Table Partitioning - Case Studies

Document ID : KB000055868
Last Modified Date : 14/02/2018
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This article is the second in a three-part series on Table Partitioning. In many cases, it is easier to articulate how a particular feature or function is implemented by giving specific case study examples. This article describes several case studies using fictional companies so that you can get an idea how this feature can be administered in your Advantage CA-Datacom/DB Database 24x7 strategy.

Case Study 1

Global Apparel Market (GAM) has operations in New York, London, and Singapore. Their business requirements are not compatible with a scheduled outage at the same point in time because each location must have full production capabilities during business hours. To ensure they receive optimum performance from applications that read data sequentially, offline data re-organization is essential. Characteristics of their business for all locations include:

  • Heavy online processing during business hours
  • Offline batch processing after business hours
  • Same production business applications
  • Many applications require sequential record processing
  • Offline weekly data re-organization utility is executed

There are a few performance issues that are raised with this scenario. First, when London is running their offline batch processing, it would contend with resources used during peak online processing in New York. The same contention will occur among all three cities during a 24-hour cycle. Secondly, since production processing must cease during the weekly data re-organization, two of the locations will have to interrupt their production online or batch processing until the re-organization utility has completed.

In order to ensure full production access during peak local hours, GAM can partition their tables by city. This will segregate the data so that offline scheduled data re-organizations will not adversely affect local production workloads as described above (See Figure 1.)

Figure 1
Figure 1: Tables can be partitioned to satisfy regional scheduled maintenance requirements.

Case Study 2

Federated Phone Company has 25 million customers across the U.S. Their customer billing system manages a very large database with heavy sequential processing requirements that include numerous add/delete requests. Since this type of processing requires regular database re-organizations to optimize performance levels, they are having difficulty maintaining production service level agreements. Business requirements include:

  • Billing system has a large number of database records
  • Primary process method: sequential
  • Heavy add/delete database record activity

Since production database activity must be halted during the offline database re-organization "window", it is essential to limit the size of this "window" as much as possible. With the table partitioning feature, the re-organization utility can be run against multiple partitions at the same time. This method, along with the parallel re-org feature, can bring immediate relief for those customers that have very limited scheduled downtimes (See Figure 2.)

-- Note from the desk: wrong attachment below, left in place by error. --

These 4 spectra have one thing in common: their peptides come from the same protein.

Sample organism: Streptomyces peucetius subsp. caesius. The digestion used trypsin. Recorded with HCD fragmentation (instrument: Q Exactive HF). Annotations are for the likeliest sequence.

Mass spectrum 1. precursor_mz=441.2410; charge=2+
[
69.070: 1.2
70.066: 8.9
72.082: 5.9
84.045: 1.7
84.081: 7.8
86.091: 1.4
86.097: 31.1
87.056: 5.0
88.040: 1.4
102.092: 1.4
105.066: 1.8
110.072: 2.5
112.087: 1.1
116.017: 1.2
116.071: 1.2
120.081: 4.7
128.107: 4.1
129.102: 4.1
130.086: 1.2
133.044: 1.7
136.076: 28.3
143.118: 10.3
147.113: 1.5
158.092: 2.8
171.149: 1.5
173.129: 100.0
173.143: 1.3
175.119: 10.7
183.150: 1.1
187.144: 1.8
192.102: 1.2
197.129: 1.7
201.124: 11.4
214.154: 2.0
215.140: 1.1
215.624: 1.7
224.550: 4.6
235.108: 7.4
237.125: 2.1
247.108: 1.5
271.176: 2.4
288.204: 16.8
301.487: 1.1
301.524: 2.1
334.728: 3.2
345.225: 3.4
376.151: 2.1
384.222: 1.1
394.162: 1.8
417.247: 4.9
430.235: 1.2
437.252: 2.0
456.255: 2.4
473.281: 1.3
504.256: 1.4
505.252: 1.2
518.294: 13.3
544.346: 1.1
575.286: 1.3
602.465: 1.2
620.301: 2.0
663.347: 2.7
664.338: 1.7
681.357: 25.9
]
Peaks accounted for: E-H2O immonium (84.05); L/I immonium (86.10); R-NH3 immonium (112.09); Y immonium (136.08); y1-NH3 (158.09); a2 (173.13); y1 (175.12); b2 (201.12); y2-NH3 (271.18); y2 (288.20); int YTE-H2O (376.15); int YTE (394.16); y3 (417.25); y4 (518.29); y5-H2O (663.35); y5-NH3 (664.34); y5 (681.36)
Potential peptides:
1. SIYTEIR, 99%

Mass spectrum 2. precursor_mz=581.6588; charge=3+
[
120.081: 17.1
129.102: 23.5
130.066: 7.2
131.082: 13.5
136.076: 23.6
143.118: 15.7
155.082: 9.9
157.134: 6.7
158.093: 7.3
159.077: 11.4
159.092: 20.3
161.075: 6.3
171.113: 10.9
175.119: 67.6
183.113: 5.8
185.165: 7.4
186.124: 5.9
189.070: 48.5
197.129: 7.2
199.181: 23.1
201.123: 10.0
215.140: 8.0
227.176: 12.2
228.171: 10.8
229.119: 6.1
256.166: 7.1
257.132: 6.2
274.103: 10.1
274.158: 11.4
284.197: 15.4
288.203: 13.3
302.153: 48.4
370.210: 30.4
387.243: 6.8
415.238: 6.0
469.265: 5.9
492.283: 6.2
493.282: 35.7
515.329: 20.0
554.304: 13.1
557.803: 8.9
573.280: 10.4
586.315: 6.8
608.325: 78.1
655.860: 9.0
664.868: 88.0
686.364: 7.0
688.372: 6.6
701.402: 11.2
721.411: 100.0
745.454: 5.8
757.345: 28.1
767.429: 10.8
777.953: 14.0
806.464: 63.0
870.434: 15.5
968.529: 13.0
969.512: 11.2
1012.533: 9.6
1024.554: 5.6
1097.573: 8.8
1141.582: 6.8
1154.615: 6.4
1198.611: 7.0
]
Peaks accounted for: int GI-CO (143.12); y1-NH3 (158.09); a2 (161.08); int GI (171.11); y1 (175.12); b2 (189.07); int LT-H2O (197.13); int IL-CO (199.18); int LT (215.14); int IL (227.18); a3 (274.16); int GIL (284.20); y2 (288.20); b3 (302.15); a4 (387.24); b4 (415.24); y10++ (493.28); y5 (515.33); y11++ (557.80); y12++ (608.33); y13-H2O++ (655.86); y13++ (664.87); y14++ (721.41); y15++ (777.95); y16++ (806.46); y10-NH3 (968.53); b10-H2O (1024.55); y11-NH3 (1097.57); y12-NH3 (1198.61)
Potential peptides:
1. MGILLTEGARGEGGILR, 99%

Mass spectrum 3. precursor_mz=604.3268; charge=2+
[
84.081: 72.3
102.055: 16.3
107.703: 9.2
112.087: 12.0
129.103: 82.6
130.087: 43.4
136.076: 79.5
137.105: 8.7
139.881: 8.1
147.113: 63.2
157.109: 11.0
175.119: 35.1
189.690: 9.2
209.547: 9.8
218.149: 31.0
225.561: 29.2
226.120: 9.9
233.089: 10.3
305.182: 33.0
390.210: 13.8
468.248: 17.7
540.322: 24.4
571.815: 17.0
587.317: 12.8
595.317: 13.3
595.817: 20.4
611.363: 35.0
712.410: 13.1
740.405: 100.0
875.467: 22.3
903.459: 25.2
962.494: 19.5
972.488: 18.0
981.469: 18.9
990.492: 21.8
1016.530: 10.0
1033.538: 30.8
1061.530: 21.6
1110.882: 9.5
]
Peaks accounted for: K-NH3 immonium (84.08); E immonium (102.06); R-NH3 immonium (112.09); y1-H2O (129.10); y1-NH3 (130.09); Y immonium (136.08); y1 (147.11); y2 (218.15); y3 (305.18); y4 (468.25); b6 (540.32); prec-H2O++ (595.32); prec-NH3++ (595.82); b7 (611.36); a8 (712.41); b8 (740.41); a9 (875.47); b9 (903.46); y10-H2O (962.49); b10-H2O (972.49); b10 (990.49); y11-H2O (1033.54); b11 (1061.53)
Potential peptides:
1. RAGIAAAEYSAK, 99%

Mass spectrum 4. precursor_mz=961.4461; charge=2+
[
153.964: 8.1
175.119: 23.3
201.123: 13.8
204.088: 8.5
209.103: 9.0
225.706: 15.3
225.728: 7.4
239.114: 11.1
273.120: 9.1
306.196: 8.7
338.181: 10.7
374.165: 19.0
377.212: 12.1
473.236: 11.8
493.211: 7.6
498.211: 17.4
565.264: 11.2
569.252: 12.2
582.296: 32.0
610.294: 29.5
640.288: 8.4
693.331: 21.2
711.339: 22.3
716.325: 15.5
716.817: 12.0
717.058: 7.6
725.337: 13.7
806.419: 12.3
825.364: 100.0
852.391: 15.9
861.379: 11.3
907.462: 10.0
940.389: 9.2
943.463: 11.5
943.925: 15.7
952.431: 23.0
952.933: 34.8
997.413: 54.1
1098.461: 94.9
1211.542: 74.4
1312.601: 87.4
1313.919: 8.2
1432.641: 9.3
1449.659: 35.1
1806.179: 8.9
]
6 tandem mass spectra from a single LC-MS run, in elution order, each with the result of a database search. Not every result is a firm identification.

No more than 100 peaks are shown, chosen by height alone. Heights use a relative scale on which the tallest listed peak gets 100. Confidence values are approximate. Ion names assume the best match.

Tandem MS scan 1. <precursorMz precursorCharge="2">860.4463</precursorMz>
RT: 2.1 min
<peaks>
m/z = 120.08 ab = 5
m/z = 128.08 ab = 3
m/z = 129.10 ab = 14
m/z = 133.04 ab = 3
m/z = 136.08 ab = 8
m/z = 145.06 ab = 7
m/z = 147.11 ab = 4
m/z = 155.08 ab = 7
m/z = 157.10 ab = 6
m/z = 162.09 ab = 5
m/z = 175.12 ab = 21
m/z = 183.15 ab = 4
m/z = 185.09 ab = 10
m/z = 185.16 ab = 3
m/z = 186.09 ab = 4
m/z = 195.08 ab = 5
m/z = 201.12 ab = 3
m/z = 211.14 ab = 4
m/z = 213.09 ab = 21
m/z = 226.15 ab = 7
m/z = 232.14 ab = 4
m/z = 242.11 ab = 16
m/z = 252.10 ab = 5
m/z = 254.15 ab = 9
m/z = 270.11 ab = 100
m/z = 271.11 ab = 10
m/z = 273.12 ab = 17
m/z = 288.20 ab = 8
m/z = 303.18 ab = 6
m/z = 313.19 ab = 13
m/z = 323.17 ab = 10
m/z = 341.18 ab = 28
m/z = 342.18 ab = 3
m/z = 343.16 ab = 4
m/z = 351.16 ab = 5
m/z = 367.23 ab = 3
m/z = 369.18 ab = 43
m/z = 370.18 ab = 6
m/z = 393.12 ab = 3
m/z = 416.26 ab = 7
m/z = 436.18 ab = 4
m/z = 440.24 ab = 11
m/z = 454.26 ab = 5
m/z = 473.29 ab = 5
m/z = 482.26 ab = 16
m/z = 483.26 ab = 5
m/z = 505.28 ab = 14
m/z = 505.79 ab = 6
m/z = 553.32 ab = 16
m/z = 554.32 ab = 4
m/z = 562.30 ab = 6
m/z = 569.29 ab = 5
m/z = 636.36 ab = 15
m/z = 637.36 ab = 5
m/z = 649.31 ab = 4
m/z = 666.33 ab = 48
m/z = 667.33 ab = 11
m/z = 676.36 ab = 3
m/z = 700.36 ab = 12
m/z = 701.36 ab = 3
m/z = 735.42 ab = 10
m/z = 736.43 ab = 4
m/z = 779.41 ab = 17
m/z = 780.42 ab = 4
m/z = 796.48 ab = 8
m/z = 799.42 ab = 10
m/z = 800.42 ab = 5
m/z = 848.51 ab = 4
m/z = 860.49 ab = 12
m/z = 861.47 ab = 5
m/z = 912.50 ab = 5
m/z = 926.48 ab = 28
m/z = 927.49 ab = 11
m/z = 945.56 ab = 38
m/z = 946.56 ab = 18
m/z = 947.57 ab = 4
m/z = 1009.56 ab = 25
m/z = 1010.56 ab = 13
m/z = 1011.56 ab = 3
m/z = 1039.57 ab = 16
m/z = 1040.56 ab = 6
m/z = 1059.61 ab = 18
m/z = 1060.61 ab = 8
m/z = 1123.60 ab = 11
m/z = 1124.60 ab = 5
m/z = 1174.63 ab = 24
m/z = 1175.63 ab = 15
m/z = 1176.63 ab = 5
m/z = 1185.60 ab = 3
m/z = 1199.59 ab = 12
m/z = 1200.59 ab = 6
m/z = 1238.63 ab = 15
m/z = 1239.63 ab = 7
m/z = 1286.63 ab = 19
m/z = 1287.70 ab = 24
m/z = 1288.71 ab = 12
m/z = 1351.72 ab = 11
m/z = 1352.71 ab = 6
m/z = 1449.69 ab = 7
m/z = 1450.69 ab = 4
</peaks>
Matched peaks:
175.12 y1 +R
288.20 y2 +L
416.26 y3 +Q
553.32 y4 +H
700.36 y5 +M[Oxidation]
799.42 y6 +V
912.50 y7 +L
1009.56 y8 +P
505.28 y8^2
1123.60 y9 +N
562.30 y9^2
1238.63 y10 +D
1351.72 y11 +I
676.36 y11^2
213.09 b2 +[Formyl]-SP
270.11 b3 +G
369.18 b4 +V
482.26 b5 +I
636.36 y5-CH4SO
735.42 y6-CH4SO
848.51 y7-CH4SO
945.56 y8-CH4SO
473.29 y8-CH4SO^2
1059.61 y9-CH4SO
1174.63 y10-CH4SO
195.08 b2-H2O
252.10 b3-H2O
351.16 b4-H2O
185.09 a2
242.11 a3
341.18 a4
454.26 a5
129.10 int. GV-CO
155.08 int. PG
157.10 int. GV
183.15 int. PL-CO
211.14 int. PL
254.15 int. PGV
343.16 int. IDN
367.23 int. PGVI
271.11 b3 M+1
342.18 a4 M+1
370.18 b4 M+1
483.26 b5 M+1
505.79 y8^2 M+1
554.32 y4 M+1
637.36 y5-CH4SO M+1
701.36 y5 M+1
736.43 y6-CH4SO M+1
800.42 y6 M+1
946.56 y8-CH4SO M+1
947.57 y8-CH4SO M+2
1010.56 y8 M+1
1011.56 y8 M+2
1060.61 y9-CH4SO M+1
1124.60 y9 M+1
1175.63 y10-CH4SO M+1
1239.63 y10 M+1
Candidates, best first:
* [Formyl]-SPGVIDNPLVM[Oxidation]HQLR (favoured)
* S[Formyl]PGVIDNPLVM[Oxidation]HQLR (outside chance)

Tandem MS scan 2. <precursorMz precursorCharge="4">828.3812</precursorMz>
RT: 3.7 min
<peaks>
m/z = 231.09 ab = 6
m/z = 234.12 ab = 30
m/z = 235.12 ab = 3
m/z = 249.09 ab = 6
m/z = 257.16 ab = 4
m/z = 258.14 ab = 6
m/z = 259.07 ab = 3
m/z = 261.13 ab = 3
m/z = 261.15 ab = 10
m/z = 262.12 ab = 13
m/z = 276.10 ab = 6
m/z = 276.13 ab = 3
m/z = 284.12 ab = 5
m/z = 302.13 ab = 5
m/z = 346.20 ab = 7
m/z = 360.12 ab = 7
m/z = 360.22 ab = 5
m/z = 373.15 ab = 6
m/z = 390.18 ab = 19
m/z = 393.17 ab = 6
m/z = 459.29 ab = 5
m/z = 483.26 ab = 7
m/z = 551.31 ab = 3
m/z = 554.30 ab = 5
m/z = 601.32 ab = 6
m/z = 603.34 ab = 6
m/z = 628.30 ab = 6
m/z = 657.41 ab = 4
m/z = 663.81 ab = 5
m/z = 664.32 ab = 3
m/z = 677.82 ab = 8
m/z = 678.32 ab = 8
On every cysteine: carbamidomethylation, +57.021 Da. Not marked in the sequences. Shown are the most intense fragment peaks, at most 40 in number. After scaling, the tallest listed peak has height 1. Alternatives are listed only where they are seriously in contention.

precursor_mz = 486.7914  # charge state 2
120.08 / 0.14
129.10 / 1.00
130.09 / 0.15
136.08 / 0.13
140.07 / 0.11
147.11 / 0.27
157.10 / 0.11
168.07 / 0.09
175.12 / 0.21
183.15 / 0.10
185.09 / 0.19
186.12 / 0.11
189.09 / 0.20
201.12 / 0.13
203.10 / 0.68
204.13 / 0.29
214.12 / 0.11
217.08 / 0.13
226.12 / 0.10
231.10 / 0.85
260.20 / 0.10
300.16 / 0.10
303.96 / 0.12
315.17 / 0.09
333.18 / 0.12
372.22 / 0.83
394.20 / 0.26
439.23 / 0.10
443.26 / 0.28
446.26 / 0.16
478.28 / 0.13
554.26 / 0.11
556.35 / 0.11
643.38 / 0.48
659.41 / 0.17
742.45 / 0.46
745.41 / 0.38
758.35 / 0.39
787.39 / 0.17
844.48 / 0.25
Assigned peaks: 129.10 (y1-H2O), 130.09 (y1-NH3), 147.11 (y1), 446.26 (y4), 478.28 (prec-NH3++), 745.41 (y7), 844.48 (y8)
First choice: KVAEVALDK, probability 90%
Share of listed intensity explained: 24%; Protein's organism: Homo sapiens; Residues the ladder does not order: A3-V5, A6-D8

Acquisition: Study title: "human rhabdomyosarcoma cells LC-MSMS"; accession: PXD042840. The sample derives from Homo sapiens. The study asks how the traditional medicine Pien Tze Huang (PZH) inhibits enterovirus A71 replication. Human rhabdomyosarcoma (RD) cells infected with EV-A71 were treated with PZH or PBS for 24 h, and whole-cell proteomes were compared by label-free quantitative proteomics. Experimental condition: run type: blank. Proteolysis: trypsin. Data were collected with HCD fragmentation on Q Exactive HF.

Figure 2
Figure 2: Tables can be partitioned to speed up the data re-organization process. When combined with the parallel re-org feature, scheduled downtimes can be significantly reduced.

Case Study 3

Jiffy Auto Repair has affiliates in the U.S. and Europe. Since this corporation has been in existence for quite some time, their data volume requirements are quite extensive because much of the data is historical. Their biggest challenge is that as their business expands, their offline database re-organization "window" expands. Business application signature:

  • Majority of table data is historical
  • Current year data has minimal updates
  • Current month data has regular updates

In this case, table partitions can be defined for each of three data access requirements. Since there is no update activity against the historical data, there is no need to re-organize the data in this partition. Separating the historical data from the highly volatile data will drastically reduce the downtime requirements for this particular scenario. Current year data and current month data can be scheduled for monthly and weekly data re-organizations respectively (See Figure 3.)

Figure 3
Figure 3. By separating aged data from current data, you can limit the time required for scheduled maintenance.

Case Study 4

Affiliated Art Brokers provides leads and detailed information to prospective art dealers around the world. They have expanded their web presence so they now provide access to their database around the clock on a subscription basis. This is a competitive business, it is very important to provide access to as much data as possible. Their requirements include:

  • 24x7 data access
  • Optimized search method
  • Fast recovery from unscheduled outages

Since access to as much data as possible is critical to the success of the company, a plan must be put in place to extend data access capabilities even when scheduled outages occur. By splitting up their data, they are still able to provide customers continuous access to the target data. However, during scheduled re-organizations (monthly) against one data partition at-a-time, they continue to provide access to the other data partitions. To facilitate this, the application program would need to add logic that uses the "wildcard" table ID (assigned by the DBA) during the scheduled outage. This would allow access to all available data partitions (See Figure 4.)

Figure 4

Figure 4. For organizations that require continuous data availability, partitioning allows scheduled maintenance for a portion of the data while the other partitions have full database access.